David Lynch's BLUE VELVET: Beaumont v.s. Booth

_Blue Velvet_, Film, dir. David Lynch, 1986

Lynch’s BLUE VELVET is a film that I’ve come back to countless times, either out of the onset of a mood for strange, dark stories or out of sheer necessity (I’ve been taught this film/ have had to teach this film several times over the past few years). And each time, at each viewing, I always stop at the scene where Jeffrey Beaumont (MacLachlan) — such a child his character was — trapped in a car-ful of thugs telling Frank Booth (Hopper) to leave Dorothy Vallens (Rossellini) alone, to stop hitting her. And then Booth swells with such indignant rage, not believing that this kid sandwiched between his muscle (and an unnamed female escort of sorts) would dare to point out that he shouldn’t be doing what he was doing.

Of course, Beaumont prevails at the end. Vallens is freed from Booth’s clutches and reunited with her son, while Booth himself is shot by Beaumont in a symbolic emergence from the closet (an emergence that is literally explosive, a gun discharged through the blinds of Vallens cupboard). The demon of disorder, excess, and chaos has been slain, and all that’s left to do is to return to our normal lives where love (and all we need is love) prevails. But in typical Lynchian fashion, the film ends with a sense of unease: the symbol of love and the triumphant good is a robin perched on the ledge as Beaumont &co. watch it eat a writhing bug; and as the film closes, we are presented with a scene that marks not an ending insofar as a circular movement, a recalling of the initial entrance into the fever-dream that begins with Beaumont snr. collapsing for no apparent or explained reason.

It is this unease by the end of the film that confuses most of Lynch’s viewers; they don’t understand how a happy ending could be so, well, under-happy. They don’t understand that this Lynchian tale of a struggle between order or chaos is Beaumont’s internal struggle manifest. The chaotic subconscious and the rule of law struggle for dominance within his psyche, manifest as Booth v.s. Beaumont. And when Beaumont triumphs over Booth, it is not a simple defeat of chaos, but (in psychoanalytic terms, for one cannot not talk about Lynch without invoking the Oedipal), but a successful suppression of the chaotic subconscious —- an ingestion of it, just as bird eats bug. And it does not disappear, but bubbles up from time to time in the glint of Beaumont’s eye, or in the bugs that he chooses to consume. Consumes in the name of order.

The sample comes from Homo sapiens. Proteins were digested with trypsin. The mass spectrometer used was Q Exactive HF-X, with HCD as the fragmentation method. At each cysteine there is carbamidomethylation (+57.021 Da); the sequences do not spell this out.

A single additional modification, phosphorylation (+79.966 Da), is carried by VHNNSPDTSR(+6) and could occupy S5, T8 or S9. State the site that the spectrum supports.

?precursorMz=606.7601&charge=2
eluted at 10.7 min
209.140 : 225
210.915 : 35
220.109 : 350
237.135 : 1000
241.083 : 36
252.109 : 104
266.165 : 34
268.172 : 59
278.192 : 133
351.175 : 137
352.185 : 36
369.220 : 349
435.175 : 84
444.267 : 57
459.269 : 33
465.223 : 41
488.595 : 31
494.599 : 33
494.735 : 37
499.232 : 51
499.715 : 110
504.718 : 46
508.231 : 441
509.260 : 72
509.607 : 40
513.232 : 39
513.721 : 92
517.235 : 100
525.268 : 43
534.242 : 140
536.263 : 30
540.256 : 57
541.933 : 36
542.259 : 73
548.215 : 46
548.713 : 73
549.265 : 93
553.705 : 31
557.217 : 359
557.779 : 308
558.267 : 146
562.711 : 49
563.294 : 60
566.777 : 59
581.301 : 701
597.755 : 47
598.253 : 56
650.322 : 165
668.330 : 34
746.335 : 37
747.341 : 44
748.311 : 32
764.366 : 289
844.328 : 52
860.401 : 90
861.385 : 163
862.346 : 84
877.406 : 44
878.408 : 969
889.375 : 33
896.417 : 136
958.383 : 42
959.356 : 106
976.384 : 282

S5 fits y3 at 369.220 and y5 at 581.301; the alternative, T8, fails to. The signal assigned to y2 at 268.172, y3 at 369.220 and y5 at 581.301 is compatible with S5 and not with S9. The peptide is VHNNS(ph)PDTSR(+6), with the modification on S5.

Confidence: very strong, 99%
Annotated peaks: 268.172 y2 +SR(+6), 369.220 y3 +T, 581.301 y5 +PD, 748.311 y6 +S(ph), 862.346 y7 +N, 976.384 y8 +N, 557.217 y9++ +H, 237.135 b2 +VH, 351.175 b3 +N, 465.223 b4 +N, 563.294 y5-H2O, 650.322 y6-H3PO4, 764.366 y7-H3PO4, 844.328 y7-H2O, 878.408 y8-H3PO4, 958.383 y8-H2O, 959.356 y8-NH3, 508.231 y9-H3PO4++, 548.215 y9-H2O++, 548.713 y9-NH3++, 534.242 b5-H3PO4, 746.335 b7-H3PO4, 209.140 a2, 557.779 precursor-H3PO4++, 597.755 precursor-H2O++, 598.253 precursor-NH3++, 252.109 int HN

The thing is, when you ingest something, it goes inside you. It fuels you, courses through your blood, and becomes you, becomes what you do. And the more you seeks to ingest and consume the disorder around it, the more will become bloated and fat and greedy. You will, in your own name, attempt to consume anything that is not you, you need to prevail. So you set about ordering things, eating that which is out-of-order, without realizing the Beaumont is Booth and Booth is also Beaumont. By the end of the film everybody forgets that Beaumont straddles and beats Vallens, is the only person who actually fires a gun and kills someone on-screen. But of course, it’s a minor plot-point, mere facet of the monster that is Lynchian surrealism. In films, only the good guys should win, right?